Advice on rod and reel

upstate88

Member
Getting my first steel head setup. I am looking at...

rod= (Okuma SST) SST-S-962ML
reel= penn conflict 2500 (I know this may be a weird choice but Its bullet proof with a sealed drag)
 
Looks like a solid setup. I have a guide buddy who equips his spinning rods with the Penn Battles and he loves them. I have caught alot of fish on a Lamiglas LX 106 MLS with a Pflueger President 6935 (pretty inexpensive setup). I did upgrade the drag with Carbontex washers (made a noticeable difference). Assuming this is for float fishing, spool that Penn up with 30# power pro or what ever brand you like. The heavier line helps reduce/eliminate rod wrap when you miss a fish.
 

upstate88

Member
I have no experience with lamiglas I have always used ugly sticks and okuma. I know they are a little on the low end but seem to be sensitive and durable.
 

Artwo

Active member
What will be your primary technique for this set-ups?

Same rod I've used for quite awhile now for bobber/jig and really like it. I'm partial to the Okuma reels, I've had really good luck with my Epixor......

I'm also a Fireline guy, really like the 14# for bobber/jig (bait)....
 

upstate88

Member
The primary use would be from the shore (corkies, beads, jigs, and spinners). Correct me if I am wrong but I would say it would be for "drift" fishing I am not real interested in "plunking" (where you cast or float out a big heavy weight with a bait or lure on like the Columbia). And I am assuming that "float drifting" is just drifting but from a boat?

The stuff in quotes was stuff I read but was really struggling to get a definitive answer on feel free to correct me.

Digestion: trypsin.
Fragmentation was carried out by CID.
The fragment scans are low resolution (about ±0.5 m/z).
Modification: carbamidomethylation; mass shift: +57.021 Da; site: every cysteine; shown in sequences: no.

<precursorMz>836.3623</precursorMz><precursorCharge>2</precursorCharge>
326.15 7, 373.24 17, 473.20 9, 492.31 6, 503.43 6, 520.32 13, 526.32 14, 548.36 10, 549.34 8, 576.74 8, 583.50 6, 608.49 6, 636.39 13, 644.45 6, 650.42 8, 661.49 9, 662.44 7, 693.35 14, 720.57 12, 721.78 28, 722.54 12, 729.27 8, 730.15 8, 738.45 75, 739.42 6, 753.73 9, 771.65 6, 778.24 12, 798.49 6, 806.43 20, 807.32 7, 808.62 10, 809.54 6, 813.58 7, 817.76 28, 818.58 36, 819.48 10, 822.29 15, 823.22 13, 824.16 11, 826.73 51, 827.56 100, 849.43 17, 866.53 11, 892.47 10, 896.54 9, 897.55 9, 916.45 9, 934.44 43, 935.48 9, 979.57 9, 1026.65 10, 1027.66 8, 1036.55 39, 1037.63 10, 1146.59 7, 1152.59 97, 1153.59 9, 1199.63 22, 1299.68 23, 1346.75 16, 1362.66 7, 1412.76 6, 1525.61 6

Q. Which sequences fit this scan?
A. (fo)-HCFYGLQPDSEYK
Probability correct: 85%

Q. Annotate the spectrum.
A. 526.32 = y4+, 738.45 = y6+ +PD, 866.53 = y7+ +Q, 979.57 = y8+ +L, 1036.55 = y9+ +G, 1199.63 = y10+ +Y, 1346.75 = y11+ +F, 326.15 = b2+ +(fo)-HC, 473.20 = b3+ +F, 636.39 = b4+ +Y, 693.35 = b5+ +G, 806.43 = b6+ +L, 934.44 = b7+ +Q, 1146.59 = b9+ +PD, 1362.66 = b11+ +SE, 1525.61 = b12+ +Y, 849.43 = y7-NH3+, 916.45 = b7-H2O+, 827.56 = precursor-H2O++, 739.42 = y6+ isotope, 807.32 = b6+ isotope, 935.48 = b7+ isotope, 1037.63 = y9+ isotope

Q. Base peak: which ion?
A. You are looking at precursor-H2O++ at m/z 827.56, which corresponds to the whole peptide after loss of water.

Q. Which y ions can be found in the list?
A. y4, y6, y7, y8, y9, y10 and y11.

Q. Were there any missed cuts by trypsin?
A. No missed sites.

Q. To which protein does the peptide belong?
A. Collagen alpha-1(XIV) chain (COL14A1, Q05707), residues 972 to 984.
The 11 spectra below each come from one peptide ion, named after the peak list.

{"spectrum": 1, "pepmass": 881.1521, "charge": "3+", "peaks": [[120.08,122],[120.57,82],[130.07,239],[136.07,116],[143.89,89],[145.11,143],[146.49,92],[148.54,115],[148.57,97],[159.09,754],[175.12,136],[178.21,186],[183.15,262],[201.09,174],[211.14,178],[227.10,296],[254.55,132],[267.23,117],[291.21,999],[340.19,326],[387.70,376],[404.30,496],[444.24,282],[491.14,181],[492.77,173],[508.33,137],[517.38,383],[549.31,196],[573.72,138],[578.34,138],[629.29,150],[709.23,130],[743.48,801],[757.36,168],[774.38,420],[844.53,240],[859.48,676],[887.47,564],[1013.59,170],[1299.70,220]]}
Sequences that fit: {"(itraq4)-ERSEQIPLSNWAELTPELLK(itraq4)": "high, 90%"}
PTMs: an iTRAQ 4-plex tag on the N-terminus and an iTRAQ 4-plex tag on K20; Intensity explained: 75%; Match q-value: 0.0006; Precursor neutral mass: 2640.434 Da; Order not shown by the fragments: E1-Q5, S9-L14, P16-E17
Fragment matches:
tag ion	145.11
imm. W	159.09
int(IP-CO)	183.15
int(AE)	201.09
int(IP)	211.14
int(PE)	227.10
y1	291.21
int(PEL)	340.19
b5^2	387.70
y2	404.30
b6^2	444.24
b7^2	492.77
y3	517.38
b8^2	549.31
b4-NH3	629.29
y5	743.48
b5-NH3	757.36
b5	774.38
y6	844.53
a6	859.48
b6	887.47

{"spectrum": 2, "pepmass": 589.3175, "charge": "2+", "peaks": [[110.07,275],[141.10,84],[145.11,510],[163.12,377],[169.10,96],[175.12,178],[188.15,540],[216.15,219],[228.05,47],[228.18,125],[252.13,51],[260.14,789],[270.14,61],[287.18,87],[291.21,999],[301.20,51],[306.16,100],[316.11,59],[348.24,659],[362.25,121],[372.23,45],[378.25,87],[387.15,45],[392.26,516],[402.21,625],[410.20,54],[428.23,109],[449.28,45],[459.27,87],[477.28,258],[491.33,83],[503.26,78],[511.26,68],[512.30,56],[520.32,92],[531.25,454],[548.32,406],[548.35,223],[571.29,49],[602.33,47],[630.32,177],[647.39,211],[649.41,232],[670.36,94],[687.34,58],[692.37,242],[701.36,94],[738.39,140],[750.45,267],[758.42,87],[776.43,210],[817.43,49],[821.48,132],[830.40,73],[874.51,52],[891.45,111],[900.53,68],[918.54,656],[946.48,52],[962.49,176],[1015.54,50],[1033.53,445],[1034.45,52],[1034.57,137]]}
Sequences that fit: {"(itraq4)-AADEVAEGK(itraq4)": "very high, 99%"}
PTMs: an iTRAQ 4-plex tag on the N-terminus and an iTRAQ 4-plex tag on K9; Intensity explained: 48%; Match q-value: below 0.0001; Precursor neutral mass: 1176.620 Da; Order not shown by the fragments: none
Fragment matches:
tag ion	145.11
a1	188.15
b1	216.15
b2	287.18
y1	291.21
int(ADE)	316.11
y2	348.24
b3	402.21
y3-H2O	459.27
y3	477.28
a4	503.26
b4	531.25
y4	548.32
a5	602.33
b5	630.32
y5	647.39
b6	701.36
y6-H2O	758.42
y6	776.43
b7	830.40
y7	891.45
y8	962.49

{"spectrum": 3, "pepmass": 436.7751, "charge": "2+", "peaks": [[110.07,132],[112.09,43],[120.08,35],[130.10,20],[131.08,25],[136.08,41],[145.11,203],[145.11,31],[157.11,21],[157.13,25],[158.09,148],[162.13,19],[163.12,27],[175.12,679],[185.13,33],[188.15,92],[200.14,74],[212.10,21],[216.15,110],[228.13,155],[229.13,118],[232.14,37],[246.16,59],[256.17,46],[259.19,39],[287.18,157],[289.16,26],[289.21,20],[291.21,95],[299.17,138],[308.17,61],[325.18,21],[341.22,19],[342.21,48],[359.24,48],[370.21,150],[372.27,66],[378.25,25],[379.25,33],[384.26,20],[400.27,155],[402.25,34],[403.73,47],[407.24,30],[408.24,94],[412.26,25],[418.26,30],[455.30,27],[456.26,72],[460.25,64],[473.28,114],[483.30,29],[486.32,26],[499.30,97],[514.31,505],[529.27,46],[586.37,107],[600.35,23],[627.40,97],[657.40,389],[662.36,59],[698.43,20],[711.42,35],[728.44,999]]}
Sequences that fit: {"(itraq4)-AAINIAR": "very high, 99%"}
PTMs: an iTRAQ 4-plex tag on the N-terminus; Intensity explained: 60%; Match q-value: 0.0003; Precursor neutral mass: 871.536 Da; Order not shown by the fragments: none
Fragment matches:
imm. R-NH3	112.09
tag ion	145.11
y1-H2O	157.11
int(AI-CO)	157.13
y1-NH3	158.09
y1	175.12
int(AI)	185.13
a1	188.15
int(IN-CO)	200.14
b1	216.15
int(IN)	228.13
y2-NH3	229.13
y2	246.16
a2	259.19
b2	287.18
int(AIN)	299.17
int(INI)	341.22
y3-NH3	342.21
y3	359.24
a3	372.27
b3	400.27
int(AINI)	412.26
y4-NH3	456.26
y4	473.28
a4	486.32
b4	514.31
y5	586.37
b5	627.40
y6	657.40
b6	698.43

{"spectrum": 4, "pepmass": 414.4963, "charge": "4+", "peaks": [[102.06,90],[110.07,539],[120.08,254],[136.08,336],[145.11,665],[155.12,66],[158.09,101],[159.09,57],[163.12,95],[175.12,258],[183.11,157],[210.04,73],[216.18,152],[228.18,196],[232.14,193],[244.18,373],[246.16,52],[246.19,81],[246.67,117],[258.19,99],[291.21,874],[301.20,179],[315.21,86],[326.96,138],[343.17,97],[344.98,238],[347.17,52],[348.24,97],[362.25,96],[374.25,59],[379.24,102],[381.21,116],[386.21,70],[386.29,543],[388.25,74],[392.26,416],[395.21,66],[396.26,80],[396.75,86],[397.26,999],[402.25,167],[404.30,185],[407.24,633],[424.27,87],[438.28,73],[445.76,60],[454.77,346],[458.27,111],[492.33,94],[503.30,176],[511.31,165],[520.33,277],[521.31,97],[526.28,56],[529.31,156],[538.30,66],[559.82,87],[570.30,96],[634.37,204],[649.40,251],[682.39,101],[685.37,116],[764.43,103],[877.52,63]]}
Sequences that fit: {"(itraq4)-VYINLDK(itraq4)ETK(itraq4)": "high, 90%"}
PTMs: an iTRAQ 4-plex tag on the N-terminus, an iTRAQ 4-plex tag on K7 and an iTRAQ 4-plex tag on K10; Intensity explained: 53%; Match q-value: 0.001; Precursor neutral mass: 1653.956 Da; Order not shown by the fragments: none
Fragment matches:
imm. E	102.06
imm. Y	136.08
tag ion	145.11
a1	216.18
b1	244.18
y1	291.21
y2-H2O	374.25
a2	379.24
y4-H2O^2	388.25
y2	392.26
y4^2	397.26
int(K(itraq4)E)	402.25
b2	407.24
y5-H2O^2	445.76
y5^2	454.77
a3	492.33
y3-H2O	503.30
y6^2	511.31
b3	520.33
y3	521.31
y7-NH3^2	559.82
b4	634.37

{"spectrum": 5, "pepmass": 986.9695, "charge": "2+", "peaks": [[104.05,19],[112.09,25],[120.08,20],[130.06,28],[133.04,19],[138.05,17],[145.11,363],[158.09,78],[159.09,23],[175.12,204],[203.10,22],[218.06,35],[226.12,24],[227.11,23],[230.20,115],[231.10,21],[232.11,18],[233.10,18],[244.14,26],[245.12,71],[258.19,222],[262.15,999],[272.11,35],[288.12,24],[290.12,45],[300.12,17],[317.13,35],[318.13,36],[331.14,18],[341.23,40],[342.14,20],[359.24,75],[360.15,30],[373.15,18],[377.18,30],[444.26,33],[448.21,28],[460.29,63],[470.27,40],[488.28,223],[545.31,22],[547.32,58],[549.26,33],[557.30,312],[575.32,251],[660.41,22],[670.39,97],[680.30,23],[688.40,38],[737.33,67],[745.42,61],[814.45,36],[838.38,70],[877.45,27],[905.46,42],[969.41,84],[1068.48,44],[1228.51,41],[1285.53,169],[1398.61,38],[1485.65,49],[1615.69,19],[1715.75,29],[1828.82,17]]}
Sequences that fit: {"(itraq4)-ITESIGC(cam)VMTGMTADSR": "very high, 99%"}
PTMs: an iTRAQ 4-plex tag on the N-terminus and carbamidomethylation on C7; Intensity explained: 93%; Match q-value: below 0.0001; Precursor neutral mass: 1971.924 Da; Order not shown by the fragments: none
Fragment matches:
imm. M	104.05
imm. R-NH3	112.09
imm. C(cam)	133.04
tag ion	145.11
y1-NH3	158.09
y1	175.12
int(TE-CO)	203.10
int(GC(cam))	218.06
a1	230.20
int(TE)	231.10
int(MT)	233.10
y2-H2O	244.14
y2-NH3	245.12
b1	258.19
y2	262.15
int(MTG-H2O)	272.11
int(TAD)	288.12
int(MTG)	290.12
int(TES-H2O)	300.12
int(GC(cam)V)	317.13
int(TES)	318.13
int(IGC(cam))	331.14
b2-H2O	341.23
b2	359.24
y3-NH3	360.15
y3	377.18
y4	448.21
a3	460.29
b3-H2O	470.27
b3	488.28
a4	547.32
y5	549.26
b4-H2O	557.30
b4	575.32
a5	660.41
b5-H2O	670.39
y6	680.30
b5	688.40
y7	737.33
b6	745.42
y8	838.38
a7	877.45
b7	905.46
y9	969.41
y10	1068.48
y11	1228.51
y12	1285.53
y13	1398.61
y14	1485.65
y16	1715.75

upstate88

Member
I have a ton of questions about line but just to start simple do you just use fire line as a leader and what is the advantage to that stuff?
 

Artwo

Active member
That rod you've chosen is built specifically for float fishing. Meaning it's better suited for jigs, bait, beads, etc. under a bobber. Not that it won't work for drift fishing or spinners but it's a really good float fishing rod. Float fishing is usually done from the bank more than out of a boat where other techniques are more effective such as side drifting and bobber-doggin.

As for the Fire line, it is used as the mainline. It's just one of many lines manufacturered for float fishing. The idea for float fishing is so that the line will float, not sink like monofilament line does, to effectively float fish. Your presentation (i.e. below the float) would be with a monofilament leader.
 

upstate88

Member
So I am struggling with the vocab it seems that maybe some of the folks have been using a few terms interchangeably on me and I have gotten confused.

Float fishing= bobber with bait, bead, jig
Drifting or side drifting= fishing a bead or something on a side swing like a corkie light weight
bobber-doggin= ?
plunking= where you cast or float out a big heavy weight with a bait or lure on like the Columbia

correct me where i am wrong
 

Artwo

Active member
So I am struggling with the vocab it seems that maybe some of the folks have been using a few terms interchangeably on me and I have gotten confused.

Float fishing= bobber with bait, bead, jig
Drifting or side drifting= fishing a bead or something on a side swing like a corkie light weight
bobber-doggin= ?
plunking= where you cast or float out a big heavy weight with a bait or lure on like the Columbia

correct me where i am wrong
Looks like you got it pretty good....

Couple things:
Drift fishing is as you describe but it is done from the bank, rather side drifting is similar but done from a boat where you cast out usually eggs and follow it off to the side downstream with the boat.

Bobber-Doggin, do a search on YouTube, there's some really good video that will help you understand what it is and how to fish it. Again, this method is typically done in a boat but some are starting to do this technique from the bank.